Q. I bought an annuity a couple of years ago with part of my roll-over IRA and have decided it was a big mistake. I called the guy I bought it from (after a free dinner seminar of course) and told him I wanted to get out and he told me that my 30-day free look period was over and if I got out of it the surrender charges would be over 12 percent of the purchase amount. It looks like I’m stuck with this for several more years unless I want to lose a lot of money due to the surrender charges.
I recently read through the lengthy confusing contract/prospectus and from what I can understand, I may have a way to get out sooner than later. I just turned 70 1/2 so my required minimum distributions (RMDs) begin this year. I’ve read that I can take my total RMD amount from one or from each of my IRAs, please confirm this for me. The annuity contract says that RMDs are allowed to be taken without being subject to any surrender charges. I have another large IRA so my thought is to take my total RMDs from the annuity which will allow me to deplete the annuity at an accelerated rate and avoid the surrender charges.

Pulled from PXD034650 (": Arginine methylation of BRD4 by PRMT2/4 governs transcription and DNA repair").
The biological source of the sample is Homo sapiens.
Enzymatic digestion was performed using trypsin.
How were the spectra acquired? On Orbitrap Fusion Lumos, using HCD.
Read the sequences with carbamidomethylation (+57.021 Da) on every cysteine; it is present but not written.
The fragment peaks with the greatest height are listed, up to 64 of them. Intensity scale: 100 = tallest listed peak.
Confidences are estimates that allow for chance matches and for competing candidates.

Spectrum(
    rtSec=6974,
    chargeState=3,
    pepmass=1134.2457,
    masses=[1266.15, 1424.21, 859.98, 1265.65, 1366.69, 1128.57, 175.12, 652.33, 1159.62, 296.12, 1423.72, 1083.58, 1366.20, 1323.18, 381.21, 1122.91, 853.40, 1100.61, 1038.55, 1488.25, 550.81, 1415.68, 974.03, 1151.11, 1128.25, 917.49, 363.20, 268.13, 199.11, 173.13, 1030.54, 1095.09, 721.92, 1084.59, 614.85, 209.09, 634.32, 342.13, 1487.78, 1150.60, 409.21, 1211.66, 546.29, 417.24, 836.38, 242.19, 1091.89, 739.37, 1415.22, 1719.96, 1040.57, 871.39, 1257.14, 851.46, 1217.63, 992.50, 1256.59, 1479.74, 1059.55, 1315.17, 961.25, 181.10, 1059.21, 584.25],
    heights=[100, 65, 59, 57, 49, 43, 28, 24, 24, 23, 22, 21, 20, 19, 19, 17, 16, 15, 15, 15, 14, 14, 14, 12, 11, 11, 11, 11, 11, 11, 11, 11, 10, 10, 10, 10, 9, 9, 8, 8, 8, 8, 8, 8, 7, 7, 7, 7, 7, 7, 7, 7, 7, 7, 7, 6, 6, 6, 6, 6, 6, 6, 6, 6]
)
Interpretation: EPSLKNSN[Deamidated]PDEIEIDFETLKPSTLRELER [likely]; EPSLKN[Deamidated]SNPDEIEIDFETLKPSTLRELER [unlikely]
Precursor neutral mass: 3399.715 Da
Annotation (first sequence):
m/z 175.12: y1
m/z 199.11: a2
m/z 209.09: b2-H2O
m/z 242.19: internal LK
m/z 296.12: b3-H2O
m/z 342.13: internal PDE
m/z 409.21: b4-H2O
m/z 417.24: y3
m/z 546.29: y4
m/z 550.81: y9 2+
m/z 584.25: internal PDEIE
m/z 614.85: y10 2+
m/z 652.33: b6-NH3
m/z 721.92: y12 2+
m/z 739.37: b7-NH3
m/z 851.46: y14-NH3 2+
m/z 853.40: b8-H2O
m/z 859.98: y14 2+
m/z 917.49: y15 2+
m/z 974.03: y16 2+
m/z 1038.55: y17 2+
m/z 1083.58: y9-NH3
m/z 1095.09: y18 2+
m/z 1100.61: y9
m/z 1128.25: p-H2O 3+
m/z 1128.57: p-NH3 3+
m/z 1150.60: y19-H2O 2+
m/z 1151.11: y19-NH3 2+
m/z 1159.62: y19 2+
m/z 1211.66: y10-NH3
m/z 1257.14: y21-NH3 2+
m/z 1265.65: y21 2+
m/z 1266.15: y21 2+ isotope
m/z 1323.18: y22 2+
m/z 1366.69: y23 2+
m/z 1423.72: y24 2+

A. You are correct that you can take your RMDs from one or from several IRAs. You just need to make sure that the entire RMD amount is taken regardless from multiple or one IRA because any missed amount will be subject to 50 percent penalty in addition to income taxes.
Your idea is clever but I don’t think it will work. You could call “the guy” from whom you bought the annuity and ask him if taking a RMD from your annuity based on the values of your non-annuity IRAs would be exempt from the annuity surrender charges. I doubt if the issuing insurance company will allow this since they have already paid “the guy” a handsome commission. They need to keep your money for a certain period of time in order to compensate them for the commission they paid to the agent/planner, “the guy.”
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Most annuities will allow a 10 percent annual withdrawal not subject to the surrender charges. Ten percent of the IRA annuity value is probably more than 2.5 times the RMD amount from the annuity. If your annuity allows the 10 percent penalty free withdrawal, take the 10 percent each year and reduce the amount of RMD from your other IRA(s) by the amount taken from the annuity. You’re not the only one to realize that a free dinner can end up costing quite a bit and resulting in the purchase of a costly investment/insurance product.
I’ve never understood the lure of the free dinner seminar. Isn’t it logical that the only reason a person would want to invite you and others to an “educational” seminar and pay for everyone’s dinner is because of the opportunity to sell a product to a certain percentage of the attendees? The commission from the product sold to this percentage will more than cover the cost of everyone’s meals or they wouldn’t continue to offer the free dinner seminars.
Holly Nicholson is a certified financial planner in Raleigh. She cannot answer every question. Reach her at askholly.com or P.O. Box 97128, Raleigh, NC 27624